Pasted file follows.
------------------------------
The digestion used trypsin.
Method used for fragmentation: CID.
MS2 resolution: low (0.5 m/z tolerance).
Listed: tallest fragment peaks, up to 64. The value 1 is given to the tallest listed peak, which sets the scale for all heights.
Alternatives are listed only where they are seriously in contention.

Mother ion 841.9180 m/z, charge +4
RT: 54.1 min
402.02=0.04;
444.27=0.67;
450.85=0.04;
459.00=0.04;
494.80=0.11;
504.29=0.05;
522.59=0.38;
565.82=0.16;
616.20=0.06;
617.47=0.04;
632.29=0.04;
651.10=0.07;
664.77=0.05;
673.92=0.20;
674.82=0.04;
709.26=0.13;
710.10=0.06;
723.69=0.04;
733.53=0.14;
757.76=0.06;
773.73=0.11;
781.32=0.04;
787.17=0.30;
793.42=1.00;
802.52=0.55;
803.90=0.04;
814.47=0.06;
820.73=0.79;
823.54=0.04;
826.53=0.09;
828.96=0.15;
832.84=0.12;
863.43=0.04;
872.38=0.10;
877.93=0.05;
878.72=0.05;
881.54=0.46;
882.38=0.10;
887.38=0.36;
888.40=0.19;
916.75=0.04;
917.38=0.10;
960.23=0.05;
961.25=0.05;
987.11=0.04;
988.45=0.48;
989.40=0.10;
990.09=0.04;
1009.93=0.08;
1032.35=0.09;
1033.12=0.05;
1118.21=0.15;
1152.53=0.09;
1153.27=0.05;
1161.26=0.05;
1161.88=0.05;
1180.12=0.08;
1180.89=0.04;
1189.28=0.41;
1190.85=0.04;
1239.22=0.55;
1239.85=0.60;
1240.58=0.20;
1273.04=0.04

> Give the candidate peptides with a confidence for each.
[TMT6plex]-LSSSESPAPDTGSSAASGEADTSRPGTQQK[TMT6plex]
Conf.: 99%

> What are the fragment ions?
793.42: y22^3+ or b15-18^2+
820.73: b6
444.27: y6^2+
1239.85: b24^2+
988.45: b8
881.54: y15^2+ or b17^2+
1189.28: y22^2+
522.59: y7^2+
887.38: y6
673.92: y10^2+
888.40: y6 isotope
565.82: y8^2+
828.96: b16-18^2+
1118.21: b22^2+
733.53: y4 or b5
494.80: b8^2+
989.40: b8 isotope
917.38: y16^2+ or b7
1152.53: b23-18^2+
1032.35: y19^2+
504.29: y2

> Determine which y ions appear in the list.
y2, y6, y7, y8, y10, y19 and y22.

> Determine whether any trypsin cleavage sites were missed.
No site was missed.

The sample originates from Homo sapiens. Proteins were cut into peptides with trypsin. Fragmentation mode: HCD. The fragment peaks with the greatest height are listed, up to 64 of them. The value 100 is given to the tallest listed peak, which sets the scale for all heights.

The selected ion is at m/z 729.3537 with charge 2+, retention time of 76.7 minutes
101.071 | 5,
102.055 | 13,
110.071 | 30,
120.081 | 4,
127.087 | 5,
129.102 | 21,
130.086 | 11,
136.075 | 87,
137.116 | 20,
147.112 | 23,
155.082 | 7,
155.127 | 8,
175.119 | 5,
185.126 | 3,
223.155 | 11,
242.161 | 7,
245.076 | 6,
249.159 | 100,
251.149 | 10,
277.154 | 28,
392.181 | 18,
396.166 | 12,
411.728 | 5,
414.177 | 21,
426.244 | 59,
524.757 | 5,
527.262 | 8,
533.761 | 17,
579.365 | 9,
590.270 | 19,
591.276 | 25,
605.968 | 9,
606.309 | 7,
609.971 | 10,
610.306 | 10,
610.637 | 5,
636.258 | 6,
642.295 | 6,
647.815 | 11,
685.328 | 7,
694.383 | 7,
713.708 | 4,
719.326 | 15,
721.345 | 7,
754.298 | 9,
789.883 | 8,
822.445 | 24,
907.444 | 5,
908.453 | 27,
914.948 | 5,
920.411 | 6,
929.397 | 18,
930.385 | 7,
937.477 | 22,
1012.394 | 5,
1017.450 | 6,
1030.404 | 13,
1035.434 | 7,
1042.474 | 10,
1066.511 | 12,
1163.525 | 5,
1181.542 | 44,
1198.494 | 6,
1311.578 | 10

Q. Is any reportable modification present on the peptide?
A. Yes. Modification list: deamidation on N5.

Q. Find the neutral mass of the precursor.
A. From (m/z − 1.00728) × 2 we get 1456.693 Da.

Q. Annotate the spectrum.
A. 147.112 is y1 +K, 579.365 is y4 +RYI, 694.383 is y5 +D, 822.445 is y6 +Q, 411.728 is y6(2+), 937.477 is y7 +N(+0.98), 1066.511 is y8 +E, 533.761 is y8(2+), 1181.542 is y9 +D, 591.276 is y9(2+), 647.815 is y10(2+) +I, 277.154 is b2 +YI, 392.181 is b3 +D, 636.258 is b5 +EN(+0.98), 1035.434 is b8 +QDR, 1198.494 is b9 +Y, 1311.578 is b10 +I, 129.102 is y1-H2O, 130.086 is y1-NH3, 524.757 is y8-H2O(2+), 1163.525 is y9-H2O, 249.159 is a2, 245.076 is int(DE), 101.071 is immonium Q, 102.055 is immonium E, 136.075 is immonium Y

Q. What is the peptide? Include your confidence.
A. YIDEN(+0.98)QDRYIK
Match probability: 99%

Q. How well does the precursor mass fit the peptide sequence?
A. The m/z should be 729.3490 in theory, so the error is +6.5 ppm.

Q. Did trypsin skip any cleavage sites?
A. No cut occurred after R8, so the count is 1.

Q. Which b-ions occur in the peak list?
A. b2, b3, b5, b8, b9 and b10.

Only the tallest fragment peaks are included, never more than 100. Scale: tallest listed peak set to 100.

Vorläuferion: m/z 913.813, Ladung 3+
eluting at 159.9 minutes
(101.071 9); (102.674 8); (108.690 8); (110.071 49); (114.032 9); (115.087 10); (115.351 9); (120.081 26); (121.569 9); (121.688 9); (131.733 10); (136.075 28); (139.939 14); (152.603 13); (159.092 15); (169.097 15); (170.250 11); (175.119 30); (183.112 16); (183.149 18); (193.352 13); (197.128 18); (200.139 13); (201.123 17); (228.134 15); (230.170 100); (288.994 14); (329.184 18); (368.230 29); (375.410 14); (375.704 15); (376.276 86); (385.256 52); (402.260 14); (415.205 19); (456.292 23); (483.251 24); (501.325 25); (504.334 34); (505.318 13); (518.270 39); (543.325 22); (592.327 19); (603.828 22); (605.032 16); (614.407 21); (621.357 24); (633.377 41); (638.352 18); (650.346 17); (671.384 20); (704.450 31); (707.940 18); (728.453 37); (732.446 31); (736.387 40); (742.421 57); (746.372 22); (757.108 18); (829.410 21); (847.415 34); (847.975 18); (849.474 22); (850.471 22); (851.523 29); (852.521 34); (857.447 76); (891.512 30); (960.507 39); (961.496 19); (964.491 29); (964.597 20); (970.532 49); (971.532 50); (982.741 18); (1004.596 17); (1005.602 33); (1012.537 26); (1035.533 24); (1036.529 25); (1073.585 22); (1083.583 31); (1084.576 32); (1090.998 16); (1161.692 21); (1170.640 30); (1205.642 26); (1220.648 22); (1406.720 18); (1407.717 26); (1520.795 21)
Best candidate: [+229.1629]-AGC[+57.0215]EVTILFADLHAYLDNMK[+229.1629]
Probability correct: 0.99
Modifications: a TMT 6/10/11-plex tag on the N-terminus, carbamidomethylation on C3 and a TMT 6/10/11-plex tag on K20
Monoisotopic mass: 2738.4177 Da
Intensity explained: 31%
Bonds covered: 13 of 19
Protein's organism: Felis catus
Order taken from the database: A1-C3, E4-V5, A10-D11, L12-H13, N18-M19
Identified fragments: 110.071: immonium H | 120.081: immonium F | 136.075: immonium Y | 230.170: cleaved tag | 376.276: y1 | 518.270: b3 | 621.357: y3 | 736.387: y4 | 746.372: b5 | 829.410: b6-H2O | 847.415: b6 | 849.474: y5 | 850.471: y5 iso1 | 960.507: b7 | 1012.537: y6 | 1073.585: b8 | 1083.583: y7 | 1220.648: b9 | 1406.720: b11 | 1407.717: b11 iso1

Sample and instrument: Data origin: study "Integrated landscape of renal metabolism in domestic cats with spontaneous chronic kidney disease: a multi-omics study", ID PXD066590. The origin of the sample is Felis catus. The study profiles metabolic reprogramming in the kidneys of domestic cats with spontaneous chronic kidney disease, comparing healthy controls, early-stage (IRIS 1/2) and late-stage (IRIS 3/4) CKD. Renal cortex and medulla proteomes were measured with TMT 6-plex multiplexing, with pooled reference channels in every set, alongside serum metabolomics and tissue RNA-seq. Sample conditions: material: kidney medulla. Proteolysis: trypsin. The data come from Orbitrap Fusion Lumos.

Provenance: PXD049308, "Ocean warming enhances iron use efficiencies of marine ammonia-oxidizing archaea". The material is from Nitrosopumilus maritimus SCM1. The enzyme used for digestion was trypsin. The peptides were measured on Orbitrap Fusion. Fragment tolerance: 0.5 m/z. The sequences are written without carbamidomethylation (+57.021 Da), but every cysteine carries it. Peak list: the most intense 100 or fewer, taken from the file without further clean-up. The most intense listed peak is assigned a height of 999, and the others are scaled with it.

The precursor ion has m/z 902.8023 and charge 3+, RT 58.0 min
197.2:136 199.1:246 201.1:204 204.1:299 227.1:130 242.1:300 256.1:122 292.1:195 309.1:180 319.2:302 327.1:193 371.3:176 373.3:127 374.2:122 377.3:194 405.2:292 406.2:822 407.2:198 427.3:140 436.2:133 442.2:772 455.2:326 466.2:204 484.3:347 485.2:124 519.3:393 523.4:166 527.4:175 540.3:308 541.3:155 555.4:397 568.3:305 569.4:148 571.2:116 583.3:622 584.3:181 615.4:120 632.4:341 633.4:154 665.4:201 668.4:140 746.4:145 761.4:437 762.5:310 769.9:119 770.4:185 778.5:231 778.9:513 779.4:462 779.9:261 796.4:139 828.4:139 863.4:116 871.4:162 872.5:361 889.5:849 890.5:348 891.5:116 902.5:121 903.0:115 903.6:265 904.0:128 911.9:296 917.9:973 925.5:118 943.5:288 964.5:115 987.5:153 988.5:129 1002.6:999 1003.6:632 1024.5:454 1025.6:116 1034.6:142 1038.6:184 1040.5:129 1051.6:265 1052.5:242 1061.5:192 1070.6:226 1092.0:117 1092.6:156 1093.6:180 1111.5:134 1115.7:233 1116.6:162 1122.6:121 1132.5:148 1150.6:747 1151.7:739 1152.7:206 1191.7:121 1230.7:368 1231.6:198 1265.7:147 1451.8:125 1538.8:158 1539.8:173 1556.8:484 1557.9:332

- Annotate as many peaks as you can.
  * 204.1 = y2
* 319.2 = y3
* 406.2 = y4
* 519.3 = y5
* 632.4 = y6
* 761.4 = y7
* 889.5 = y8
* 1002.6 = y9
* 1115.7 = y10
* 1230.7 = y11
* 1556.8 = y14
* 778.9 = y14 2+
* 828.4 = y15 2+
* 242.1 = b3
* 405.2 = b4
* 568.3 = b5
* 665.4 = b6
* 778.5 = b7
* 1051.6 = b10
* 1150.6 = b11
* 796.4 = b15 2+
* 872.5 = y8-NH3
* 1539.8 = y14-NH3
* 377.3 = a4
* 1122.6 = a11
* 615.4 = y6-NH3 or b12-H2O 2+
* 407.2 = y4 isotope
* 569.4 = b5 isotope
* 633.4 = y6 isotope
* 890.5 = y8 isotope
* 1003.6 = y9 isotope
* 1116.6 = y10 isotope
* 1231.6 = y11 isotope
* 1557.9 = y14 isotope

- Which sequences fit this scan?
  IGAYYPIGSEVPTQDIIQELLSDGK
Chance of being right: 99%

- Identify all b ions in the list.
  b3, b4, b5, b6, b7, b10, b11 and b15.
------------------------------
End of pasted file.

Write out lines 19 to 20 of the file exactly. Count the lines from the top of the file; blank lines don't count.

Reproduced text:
651.10=0.07;
664.77=0.05;